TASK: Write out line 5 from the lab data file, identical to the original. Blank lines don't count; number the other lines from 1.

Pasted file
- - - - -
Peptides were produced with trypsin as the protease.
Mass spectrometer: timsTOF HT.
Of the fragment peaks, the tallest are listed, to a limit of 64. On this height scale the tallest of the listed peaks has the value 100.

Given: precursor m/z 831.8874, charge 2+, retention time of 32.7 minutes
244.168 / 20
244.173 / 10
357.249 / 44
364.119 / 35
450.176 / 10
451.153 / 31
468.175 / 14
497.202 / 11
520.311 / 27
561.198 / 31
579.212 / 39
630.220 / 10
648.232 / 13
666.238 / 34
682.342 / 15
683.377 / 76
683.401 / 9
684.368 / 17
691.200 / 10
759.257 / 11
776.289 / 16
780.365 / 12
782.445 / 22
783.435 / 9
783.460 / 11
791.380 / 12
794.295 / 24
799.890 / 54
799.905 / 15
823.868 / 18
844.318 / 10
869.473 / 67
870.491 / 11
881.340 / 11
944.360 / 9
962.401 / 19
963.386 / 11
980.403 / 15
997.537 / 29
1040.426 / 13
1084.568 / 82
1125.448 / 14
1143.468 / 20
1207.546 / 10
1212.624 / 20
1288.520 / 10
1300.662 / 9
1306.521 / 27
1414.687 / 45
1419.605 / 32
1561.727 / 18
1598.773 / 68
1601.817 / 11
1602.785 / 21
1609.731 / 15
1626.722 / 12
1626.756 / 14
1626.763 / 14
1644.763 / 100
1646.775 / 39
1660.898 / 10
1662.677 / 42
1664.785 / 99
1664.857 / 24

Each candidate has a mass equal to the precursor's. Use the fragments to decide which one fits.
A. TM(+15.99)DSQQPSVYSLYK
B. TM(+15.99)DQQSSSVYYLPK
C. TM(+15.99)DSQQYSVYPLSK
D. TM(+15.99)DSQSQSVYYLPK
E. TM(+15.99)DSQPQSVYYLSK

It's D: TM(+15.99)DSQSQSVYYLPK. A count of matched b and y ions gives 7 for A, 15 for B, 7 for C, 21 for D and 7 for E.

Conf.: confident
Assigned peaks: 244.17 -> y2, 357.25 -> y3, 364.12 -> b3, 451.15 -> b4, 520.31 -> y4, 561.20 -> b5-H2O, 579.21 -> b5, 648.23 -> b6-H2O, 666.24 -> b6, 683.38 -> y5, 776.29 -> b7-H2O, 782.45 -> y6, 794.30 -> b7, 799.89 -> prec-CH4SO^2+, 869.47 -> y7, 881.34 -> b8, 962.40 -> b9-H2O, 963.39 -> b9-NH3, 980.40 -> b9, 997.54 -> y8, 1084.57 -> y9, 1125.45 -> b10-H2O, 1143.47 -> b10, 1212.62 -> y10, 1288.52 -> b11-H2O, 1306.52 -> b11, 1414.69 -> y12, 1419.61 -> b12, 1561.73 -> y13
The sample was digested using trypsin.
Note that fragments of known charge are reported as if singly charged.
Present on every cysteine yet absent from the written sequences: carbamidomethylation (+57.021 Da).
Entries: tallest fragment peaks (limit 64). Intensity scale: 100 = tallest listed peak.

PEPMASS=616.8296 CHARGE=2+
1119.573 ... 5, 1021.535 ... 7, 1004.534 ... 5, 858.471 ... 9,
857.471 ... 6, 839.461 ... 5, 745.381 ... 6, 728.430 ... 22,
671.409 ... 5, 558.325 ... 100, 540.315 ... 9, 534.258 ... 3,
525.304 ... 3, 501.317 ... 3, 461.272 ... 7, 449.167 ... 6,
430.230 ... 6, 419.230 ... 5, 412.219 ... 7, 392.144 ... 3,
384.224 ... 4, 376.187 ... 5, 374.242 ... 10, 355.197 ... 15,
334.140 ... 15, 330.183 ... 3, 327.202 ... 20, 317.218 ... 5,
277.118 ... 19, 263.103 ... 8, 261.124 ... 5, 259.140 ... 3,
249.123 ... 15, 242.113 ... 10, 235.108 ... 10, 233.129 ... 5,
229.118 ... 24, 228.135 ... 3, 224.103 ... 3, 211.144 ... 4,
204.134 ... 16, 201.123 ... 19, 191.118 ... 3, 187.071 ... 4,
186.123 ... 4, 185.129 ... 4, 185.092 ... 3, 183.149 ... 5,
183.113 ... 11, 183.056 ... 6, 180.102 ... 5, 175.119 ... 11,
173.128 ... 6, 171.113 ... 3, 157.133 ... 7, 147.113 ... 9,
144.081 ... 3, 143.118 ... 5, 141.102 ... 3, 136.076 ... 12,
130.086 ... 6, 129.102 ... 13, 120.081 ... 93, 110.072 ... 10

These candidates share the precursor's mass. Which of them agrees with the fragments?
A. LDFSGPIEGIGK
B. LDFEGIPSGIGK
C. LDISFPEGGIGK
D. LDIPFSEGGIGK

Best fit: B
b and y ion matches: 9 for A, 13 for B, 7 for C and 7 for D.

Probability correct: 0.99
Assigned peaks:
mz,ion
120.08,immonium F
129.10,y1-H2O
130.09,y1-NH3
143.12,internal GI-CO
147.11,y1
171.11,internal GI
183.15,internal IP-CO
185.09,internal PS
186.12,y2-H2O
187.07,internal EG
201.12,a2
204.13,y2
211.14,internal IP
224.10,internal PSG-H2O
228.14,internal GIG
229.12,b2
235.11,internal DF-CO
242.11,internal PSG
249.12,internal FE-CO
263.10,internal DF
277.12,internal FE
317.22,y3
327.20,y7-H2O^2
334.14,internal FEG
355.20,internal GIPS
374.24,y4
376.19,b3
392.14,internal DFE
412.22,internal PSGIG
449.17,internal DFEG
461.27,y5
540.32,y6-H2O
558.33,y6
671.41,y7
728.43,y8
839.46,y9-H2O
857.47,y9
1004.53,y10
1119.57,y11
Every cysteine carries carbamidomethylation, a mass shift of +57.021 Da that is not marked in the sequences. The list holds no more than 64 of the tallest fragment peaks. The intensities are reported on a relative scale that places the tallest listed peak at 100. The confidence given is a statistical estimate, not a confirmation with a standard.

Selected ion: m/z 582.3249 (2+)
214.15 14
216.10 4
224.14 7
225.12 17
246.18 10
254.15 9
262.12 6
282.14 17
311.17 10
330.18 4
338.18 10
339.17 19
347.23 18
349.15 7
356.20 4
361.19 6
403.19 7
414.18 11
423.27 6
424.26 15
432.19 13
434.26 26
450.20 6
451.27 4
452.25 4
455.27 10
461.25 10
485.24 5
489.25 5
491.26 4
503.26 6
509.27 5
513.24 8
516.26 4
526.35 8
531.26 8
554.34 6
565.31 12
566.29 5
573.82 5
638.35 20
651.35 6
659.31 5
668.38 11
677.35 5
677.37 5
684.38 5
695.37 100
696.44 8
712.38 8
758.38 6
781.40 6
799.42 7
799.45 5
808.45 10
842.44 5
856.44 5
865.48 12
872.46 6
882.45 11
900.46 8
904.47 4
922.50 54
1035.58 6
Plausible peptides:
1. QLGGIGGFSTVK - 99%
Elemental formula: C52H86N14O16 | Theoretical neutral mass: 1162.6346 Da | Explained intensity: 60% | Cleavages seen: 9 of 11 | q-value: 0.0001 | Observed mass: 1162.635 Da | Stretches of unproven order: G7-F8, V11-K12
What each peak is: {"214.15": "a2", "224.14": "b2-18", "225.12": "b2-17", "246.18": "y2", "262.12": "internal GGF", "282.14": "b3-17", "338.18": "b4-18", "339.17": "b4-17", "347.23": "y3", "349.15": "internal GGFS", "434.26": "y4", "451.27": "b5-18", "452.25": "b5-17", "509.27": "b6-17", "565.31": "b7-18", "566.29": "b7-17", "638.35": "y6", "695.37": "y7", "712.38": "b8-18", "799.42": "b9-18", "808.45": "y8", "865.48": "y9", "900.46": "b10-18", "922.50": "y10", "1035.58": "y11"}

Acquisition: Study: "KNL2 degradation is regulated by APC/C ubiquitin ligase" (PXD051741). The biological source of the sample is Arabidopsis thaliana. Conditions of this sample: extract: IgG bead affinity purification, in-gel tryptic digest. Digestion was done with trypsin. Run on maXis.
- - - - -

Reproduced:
244.168 / 20